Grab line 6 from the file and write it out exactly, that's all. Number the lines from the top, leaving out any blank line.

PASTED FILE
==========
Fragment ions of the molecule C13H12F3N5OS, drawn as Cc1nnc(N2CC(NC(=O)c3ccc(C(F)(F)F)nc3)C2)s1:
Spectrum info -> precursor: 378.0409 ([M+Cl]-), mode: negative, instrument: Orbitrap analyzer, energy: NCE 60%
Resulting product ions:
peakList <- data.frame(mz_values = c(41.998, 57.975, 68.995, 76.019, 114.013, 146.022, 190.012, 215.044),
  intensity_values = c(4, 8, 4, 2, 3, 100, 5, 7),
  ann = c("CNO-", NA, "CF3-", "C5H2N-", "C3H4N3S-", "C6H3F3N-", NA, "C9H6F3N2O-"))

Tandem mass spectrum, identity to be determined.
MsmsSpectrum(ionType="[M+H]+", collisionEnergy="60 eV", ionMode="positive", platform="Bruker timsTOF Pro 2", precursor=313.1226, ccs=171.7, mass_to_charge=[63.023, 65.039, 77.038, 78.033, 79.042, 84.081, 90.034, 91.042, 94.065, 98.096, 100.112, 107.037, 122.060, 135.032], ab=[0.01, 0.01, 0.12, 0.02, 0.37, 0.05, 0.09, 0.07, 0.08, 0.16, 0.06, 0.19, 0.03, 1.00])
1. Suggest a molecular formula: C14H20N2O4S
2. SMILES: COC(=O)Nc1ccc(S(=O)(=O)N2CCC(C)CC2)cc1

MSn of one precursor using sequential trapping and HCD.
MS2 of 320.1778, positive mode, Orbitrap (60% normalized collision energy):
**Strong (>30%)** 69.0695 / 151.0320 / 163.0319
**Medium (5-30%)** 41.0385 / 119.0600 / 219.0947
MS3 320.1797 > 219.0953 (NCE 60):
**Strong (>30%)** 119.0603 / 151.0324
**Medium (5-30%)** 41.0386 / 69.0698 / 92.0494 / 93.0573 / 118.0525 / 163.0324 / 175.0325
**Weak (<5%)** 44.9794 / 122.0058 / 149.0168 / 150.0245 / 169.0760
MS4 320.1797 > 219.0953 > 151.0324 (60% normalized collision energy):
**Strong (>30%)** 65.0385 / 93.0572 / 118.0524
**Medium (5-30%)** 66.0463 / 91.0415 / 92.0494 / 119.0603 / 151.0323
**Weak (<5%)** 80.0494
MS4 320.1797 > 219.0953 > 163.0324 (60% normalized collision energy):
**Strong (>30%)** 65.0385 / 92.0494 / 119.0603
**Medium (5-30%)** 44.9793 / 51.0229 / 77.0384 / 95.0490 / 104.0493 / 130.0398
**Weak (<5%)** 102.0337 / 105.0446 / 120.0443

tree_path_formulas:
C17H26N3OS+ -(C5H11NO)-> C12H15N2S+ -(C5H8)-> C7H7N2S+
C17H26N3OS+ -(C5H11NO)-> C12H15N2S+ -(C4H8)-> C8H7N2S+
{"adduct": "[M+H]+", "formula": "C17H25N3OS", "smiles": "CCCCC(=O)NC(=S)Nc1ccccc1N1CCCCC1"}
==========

  ann = c("CNO-", NA, "CF3-", "C5H2N-", "C3H4N3S-", "C6H3F3N-", NA, "C9H6F3N2O-"))